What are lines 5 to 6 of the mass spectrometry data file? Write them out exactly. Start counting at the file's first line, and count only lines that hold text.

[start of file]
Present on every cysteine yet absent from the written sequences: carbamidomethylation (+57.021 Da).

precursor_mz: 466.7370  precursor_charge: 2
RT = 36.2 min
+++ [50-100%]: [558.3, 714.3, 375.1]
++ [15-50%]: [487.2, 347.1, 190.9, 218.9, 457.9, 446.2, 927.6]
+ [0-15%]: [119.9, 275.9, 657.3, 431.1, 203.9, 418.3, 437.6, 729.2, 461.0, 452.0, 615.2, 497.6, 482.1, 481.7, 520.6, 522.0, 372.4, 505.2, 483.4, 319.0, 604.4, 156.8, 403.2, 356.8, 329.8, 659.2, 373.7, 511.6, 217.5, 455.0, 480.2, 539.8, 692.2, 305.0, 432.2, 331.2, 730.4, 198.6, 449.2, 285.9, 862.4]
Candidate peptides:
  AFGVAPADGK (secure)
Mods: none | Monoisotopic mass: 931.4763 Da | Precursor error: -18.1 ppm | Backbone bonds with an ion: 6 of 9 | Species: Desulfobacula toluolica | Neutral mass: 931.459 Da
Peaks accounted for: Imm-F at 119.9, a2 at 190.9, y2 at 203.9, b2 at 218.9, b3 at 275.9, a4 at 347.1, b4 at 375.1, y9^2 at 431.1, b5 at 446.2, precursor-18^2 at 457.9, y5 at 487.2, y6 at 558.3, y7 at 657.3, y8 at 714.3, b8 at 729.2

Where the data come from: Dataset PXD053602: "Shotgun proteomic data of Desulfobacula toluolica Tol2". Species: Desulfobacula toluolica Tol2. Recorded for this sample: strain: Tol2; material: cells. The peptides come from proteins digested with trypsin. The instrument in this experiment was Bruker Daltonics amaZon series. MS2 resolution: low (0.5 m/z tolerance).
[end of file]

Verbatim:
++ [15-50%]: [487.2, 347.1, 190.9, 218.9, 457.9, 446.2, 927.6]
+ [0-15%]: [119.9, 275.9, 657.3, 431.1, 203.9, 418.3, 437.6, 729.2, 461.0, 452.0, 615.2, 497.6, 482.1, 481.7, 520.6, 522.0, 372.4, 505.2, 483.4, 319.0, 604.4, 156.8, 403.2, 356.8, 329.8, 659.2, 373.7, 511.6, 217.5, 455.0, 480.2, 539.8, 692.2, 305.0, 432.2, 331.2, 730.4, 198.6, 449.2, 285.9, 862.4]